The afternoon sun shines directly on the clear, shallow water, giving me a view of everything within it. I continue walking, but slowly, scanning for movement. I see a southern stingray and wonder if it notices me. Then I come upon a school of silvery fish swimming in manic circles. Further along, a solitary barracuda hovers. Once I saw a nurse shark swimming in these waters, but not today.

As I reach the end of the marina where the land curves around and the open bay appears, the wind picks up and I take a deep breath of salty air. I feel as if I'm breathing in health. A brown pelican circles over the water, then does its bizarre plunge-dive, landing bill first, wings open. It looks like a crash landing to me, but when the bird comes up, I can see that it's got a fish in the pouch below its bill.

I pick up my pace and shift my gaze across the water. The skyline of downtown Miami comes into focus, all shining glass, and still further away, I spy the high rises at the tip of South Beach.

Now I'm on the open-water side of the island. In the distance, Key Biscayne shimmers in a blue haze. On either side of the path, coconut palms hold court, their fronds chattering softly. There's a pretty wooden bench on the grass next to the sea wall. Most days, I like to sit there for a while and contemplate the scene.

Today, though, I decide to maximize my aerobic benefit and keep going. I soon circle around to the domestic side of the island, where there's a fenced-in dog run for the small dogs permitted here. It's a charming little spot, with a couple of hillocks and small trees, plus a table and chairs for the human visitors. At this time of day, I usually see several dogs and their owners in the space—the dogs cavorting with one another, their owners mellowing out over glasses of Chardonnay. I stop briefly to say hello, then continue on to the island's tiny beach, where I often find the three Muscovy ducks currently in residence on the island.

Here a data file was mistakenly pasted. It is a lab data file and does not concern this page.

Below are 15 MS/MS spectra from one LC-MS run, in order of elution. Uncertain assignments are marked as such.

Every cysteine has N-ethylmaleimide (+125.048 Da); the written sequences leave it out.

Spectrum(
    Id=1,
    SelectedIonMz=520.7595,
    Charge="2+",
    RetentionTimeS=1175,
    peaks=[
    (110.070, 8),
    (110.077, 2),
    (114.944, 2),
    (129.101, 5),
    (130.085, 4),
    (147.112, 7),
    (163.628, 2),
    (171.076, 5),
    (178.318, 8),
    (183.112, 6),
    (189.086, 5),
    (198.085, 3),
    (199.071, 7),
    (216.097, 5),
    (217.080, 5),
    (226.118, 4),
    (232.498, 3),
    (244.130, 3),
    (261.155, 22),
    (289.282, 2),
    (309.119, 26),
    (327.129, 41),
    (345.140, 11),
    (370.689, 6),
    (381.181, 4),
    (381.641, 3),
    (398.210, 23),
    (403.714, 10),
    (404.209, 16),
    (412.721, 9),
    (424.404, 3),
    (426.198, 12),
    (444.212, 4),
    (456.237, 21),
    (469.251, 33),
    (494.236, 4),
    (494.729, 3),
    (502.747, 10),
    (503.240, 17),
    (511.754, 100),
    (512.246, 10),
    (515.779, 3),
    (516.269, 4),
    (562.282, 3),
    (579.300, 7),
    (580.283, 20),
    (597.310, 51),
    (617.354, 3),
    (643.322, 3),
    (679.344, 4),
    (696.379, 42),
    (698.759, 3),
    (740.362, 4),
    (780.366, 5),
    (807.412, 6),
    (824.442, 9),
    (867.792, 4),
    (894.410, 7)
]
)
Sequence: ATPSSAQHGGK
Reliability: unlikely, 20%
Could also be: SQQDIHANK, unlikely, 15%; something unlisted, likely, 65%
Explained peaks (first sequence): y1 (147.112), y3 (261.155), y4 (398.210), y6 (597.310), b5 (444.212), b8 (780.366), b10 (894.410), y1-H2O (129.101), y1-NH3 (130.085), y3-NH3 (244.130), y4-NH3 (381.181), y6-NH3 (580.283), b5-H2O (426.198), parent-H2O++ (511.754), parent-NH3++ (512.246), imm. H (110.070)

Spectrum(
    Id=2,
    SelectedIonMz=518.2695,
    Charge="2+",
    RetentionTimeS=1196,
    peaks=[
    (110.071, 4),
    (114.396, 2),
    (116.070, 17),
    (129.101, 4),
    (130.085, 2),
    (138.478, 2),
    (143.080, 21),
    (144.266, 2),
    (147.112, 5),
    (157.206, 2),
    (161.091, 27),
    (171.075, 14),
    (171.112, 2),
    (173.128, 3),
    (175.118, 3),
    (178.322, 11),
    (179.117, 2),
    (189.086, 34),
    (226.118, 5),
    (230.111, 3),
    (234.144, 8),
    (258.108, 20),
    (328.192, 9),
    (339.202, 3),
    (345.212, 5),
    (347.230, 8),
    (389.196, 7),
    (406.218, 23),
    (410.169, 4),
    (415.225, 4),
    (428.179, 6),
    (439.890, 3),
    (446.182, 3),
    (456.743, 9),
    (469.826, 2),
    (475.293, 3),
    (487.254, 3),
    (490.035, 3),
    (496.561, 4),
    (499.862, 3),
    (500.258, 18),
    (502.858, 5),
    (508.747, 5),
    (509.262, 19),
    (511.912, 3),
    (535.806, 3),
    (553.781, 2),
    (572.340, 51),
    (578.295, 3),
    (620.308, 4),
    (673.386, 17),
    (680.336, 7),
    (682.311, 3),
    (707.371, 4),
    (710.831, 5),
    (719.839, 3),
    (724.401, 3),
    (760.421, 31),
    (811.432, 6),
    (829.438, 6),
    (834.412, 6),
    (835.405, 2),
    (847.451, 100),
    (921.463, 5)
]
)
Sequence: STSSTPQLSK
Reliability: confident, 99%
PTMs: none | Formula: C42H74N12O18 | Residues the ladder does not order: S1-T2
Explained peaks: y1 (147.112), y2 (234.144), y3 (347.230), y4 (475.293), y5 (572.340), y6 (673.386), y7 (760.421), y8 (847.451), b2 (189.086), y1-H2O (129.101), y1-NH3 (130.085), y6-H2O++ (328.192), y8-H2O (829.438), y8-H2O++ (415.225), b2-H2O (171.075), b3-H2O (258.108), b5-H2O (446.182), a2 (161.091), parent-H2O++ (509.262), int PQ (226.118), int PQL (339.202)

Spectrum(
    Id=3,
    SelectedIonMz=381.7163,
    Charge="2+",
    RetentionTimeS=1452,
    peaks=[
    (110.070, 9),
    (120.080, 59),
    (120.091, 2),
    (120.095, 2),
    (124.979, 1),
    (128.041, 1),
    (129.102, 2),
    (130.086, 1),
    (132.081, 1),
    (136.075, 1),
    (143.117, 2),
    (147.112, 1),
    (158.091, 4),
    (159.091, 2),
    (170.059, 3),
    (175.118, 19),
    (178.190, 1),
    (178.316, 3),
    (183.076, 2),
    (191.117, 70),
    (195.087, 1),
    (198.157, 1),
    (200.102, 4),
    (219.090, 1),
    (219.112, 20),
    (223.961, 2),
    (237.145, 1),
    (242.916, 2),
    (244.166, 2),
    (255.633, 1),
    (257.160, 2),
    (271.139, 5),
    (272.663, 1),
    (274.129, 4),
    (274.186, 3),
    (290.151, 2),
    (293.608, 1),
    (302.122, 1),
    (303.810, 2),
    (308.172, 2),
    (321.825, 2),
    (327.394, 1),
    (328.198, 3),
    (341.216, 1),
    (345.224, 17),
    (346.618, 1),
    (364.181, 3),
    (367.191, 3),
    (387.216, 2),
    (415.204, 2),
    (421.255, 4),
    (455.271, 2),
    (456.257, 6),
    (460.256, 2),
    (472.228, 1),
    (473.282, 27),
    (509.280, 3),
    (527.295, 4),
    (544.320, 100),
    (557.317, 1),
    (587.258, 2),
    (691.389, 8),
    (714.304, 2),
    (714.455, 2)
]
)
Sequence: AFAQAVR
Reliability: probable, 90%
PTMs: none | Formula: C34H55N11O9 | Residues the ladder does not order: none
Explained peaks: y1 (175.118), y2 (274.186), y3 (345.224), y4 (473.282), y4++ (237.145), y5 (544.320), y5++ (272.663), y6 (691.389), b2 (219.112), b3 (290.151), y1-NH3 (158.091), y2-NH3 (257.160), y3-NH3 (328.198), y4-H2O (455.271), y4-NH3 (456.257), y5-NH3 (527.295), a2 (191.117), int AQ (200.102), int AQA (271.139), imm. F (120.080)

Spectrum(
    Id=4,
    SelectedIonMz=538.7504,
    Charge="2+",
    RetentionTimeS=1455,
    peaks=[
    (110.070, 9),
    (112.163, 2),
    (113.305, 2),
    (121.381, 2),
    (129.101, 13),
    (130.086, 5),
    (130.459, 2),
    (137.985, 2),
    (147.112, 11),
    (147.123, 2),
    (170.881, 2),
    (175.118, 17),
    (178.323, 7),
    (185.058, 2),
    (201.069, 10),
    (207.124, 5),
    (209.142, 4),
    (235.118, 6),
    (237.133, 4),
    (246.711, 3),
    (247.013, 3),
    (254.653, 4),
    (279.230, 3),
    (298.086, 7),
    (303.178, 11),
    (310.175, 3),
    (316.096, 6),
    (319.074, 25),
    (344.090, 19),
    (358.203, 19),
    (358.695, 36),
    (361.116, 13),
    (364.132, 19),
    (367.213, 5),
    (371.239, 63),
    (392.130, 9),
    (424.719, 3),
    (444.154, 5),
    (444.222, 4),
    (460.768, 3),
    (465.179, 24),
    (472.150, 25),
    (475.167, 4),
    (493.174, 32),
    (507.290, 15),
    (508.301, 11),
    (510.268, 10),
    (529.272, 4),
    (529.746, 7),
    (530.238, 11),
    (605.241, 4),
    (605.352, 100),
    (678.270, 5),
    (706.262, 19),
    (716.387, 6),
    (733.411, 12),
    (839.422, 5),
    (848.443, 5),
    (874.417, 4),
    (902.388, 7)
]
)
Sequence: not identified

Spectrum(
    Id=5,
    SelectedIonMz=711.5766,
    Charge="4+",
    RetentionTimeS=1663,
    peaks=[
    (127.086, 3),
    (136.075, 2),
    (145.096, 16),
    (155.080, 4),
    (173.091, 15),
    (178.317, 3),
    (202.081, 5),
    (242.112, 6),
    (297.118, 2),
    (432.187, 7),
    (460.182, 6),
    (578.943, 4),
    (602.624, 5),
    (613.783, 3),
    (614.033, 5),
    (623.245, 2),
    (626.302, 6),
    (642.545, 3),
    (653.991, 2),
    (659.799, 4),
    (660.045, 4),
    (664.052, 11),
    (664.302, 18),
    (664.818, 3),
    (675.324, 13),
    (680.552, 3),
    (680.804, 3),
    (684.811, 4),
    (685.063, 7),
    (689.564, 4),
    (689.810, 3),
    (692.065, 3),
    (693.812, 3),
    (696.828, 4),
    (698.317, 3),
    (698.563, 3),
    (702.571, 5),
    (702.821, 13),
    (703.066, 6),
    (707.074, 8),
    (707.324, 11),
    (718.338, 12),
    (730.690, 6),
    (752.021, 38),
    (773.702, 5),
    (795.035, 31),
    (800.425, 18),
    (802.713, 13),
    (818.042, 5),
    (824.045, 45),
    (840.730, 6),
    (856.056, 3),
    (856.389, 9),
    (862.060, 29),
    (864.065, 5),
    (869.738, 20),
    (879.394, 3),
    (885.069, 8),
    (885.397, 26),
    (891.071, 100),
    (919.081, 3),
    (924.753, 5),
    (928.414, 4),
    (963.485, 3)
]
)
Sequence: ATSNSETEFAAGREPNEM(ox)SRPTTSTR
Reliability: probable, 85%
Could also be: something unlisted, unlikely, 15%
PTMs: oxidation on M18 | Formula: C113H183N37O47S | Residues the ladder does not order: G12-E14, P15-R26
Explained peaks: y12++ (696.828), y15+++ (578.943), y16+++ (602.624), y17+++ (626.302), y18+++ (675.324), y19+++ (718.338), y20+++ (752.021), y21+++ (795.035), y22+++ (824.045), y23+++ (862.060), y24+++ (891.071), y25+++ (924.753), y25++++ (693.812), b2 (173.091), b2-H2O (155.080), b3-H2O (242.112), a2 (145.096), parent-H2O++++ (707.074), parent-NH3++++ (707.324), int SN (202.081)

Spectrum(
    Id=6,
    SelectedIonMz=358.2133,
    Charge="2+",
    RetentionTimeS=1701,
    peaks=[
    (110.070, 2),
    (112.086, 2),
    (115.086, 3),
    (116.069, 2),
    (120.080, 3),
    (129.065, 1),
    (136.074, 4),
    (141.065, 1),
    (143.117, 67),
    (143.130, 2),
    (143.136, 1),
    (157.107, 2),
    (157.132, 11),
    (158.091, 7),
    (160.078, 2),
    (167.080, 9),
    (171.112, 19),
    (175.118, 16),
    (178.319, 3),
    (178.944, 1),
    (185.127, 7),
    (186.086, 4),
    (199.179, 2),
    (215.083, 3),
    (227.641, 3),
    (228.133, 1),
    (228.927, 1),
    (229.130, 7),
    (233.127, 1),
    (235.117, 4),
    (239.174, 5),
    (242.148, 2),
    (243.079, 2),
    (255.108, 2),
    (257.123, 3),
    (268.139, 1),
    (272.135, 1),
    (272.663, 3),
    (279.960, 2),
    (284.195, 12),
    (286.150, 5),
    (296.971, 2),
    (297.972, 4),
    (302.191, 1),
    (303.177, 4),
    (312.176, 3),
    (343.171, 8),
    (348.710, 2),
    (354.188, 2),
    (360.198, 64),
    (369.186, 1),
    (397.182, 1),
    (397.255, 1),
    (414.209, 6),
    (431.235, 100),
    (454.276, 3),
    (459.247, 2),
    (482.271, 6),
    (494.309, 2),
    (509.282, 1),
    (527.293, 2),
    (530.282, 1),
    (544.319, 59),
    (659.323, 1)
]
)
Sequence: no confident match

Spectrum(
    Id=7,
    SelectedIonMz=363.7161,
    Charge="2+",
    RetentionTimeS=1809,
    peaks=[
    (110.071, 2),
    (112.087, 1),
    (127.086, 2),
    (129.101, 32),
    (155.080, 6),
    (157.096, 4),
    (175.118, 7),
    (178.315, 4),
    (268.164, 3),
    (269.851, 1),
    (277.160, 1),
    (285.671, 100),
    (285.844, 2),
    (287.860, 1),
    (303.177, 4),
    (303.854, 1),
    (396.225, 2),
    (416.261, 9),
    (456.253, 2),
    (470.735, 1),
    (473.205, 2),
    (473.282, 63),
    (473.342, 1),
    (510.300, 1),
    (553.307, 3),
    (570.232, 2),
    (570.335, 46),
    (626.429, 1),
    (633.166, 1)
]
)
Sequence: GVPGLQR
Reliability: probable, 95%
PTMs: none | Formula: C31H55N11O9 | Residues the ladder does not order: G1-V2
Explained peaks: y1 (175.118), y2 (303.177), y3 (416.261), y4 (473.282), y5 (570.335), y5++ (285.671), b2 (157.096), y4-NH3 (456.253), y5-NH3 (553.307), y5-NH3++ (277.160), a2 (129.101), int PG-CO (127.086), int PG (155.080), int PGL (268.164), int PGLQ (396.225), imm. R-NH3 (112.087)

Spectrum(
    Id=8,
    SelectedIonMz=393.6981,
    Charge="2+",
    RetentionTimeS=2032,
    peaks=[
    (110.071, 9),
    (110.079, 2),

This is invariably the highlight of my walk. I chat with the ducks and offer them water by turning on the nearby water fountain, which has a hose attached for their benefit. I'm trying to train the ducks to come when I say "water." So far, my success has been variable. They come when they're thirsty, but waggle their tails and ignore me when they're not.

Usually, I circle the island twice each afternoon. That may seem repetitive, yet it's not. The sun, the sky, the sea, the fish, the fowl, and even the dogs create an ever-changing tableau. Writing about it doesn't do it justice. I wish you were here, so you could see for yourself.